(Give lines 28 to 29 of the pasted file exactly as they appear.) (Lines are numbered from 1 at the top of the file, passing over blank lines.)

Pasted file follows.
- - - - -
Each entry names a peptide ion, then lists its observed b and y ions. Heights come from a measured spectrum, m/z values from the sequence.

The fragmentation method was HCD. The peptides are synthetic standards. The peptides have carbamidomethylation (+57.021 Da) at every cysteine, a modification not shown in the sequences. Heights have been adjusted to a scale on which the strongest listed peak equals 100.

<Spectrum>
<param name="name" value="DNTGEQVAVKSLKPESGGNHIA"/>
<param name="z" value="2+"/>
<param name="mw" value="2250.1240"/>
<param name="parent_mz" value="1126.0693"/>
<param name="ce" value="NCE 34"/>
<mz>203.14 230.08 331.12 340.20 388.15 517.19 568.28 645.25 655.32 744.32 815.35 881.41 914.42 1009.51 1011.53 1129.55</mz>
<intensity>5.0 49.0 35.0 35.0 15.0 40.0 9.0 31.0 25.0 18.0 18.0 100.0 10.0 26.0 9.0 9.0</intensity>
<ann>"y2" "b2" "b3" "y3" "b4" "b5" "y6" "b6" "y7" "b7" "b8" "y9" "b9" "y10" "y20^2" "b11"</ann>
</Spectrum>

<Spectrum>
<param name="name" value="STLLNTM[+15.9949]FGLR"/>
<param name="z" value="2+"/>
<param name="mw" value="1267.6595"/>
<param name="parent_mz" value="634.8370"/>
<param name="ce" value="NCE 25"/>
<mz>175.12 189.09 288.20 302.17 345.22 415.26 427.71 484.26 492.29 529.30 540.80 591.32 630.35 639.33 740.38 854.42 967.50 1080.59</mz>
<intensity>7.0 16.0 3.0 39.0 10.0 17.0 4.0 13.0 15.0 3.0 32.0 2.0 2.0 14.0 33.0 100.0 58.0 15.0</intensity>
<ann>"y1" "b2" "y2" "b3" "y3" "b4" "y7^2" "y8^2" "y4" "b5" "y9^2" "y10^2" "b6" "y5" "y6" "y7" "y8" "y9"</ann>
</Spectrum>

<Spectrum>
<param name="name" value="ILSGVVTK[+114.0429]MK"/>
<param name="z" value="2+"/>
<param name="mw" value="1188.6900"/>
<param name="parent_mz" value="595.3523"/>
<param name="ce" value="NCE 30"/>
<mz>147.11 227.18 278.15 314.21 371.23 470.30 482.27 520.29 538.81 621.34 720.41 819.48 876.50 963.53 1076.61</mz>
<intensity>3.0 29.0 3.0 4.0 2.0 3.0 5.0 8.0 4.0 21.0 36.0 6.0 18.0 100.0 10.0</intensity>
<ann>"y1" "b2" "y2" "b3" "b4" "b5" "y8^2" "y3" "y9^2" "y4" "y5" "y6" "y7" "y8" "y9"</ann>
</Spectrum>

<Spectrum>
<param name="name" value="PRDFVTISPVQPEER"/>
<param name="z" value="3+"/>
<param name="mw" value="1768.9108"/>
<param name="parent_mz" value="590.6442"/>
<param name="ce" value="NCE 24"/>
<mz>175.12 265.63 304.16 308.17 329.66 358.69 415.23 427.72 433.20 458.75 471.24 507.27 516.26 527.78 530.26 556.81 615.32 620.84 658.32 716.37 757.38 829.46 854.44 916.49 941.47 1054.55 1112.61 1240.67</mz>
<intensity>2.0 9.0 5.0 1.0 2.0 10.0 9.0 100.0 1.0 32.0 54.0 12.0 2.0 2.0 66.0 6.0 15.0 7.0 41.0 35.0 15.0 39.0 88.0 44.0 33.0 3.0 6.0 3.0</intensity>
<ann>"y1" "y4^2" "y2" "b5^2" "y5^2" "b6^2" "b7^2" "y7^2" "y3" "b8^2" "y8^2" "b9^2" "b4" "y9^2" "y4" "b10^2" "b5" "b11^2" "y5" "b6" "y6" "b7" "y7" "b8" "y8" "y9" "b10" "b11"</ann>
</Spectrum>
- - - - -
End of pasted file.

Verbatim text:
<param name="ce" value="NCE 30"/>
<mz>147.11 227.18 278.15 314.21 371.23 470.30 482.27 520.29 538.81 621.34 720.41 819.48 876.50 963.53 1076.61</mz>